This morning on my way to work on Centre Street, a wrong-way rider is coming right at me in the 4 feet between stopped traffic and parked cars. I slow and wave at him. He just keeps charging along. Fearing a collision, I hop off the bike, and he barely fits past, still zooming, and giving me a scare. I look back and see him continue to charge along at speed, barely avoiding a right-turning police car.
Wait. A police car? The officer couldn’t have not seen him. How about a little enforcement here? I go back to the intersection, where the school crossing guard is saying something — maybe to the officer. I say I want him to come back. She motions, he reverses. I go to his open window and say — hey, did you see that wrong-way bicyclist going fast? He nearly hit me. He asks for a description, which I give. He gives an impression that he might do something to find this guy. But probably not. Nah, not likely.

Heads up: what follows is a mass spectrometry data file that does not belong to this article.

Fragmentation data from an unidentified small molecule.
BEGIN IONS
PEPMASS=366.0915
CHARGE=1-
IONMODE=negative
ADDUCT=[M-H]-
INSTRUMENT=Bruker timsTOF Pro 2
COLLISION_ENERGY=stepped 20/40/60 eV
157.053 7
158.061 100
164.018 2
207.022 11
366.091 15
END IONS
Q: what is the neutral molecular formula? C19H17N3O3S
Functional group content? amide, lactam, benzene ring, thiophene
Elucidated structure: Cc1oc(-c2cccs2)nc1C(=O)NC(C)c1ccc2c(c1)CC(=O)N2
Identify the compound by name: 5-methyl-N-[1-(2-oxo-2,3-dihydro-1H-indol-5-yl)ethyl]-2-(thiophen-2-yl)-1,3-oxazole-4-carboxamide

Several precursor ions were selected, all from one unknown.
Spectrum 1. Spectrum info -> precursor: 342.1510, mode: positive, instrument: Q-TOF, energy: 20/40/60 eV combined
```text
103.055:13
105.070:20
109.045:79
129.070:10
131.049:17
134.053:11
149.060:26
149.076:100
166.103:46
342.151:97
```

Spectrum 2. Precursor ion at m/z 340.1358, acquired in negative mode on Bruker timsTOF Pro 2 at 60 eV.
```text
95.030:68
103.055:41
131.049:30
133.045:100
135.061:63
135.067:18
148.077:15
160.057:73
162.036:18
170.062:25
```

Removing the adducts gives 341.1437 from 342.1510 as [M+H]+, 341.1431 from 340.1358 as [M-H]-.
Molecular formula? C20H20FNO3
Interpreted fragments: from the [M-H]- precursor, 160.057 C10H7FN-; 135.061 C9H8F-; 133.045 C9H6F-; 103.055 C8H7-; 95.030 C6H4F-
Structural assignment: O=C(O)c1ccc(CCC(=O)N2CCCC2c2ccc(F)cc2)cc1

The new bike law in Massachussetts allows police officers to use the standard ticket book they always carry to give tickets to bicyclists. It also requires training — for example in why wrong-way riding is dangerous. But it’s expecting too much to see any actual enforcement.